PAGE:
How To Add 4 Years To Your Life: Exercise!
Being active during leisure time (instead of being the proverbial couch potato) can add precisely 4.2 years to your life expectancy, says a new study by researchers from the National Cancer Institute (NCI), part of the National Institutes of Health. That is, even moderate physical activity (gardening, walking at a brisk pace — activities during which you can talk but not sing) can lower mortality and add years to your life.
Regular physical activity is associated with maintaining a healthy body weight and delaying or even preventing heart disease, type 2 diabetes and some cancers. It also can play a part in promoting psychological well-being. This new†study shows how it can also, literally, extend your life.
Under I-Min Lee, a professor at Harvard Medical School, researchers analyzed data from nearly 650,000 adults, most over the age of 40; all were enrolled in six different studies that investigated links between lifestyle factors and the risk of disease.
After taking other factors into account that might affect life expectancy, Lee and the other scientists found that longevity increased by 3.4 years for those getting the amount of physical activity recommended by the U.S. Department of Health and Human Services. This would be†2.5 hours of moderate physical activity per week or 1.25 hours of vigorous physical activity (running, swimming fast and other activities during which you can only say a few words without stopping for a breath) per week.
Notably, those who said they engaged in twice the recommended amount of physical activity in their leisure time gained 4.2 years of life expectancy.†Even getting low levels of physical activity resulted in a small increase in life expectancy, of 1.8 years.
In other words, engaging in even a modest amount of physical activity can extend one’s longevity, even for those with health concerns such as obesity.†The †researchers also looked at how life expectancy was affected by a combination of obesity and activity and found that being active “helped to mitigate some of the harm.” But, for those who were both obese and inactive, life expectancy was shortened by five to seven years.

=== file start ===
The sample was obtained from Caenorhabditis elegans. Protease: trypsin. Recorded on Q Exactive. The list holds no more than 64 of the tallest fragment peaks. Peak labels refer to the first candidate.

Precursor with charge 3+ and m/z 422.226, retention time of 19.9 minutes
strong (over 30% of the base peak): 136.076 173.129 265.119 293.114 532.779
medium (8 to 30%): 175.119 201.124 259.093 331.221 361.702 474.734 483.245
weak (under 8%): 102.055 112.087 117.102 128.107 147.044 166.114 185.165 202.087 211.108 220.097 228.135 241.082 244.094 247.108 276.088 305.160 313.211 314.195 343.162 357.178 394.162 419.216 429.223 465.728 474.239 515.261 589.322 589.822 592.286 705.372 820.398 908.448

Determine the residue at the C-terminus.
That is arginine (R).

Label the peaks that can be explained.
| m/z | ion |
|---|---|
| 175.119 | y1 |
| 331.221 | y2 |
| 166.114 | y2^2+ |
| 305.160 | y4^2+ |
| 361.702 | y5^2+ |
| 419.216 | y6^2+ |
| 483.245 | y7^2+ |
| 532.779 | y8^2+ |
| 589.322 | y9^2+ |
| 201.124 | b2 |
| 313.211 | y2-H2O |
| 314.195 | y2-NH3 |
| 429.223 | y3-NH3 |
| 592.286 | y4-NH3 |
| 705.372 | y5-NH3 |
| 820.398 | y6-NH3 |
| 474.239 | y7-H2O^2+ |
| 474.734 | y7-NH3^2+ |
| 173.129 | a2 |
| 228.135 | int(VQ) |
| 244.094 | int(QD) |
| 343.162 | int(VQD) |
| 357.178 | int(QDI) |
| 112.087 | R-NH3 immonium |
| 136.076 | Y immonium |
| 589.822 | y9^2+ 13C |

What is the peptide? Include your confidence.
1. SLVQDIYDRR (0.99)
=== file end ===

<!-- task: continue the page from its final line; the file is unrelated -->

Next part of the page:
As the†study underscores, “this result [of increased life expectancy] may help convince currently inactive people that a modest physical activity program may have health benefits, even if it does not result in weight loss.” Too many of us are just too sedentary in our habits:
Worryingly, people in both developed and developing countries are becoming increasingly physically inactive. People are sitting at desks all day instead of doing manual labor; they are driving to work in cars instead of walking or cycling; and they are participating in fewer leisure time physical activities.
Thanks (or maybe not) to the internet, we no longer need to step outside our houses, or even get up from our desks, to buy groceries, shoes, computers, you name it. We point and click to purchase music and see movies, rather than take ourselves to stores or cinemas.†Even some in the technology community are calling for childrento turn off their machines and do something else. It’s a request that we could all take heed of,†to hit the “off” button and go for a walk or, if we can, a good-paced run.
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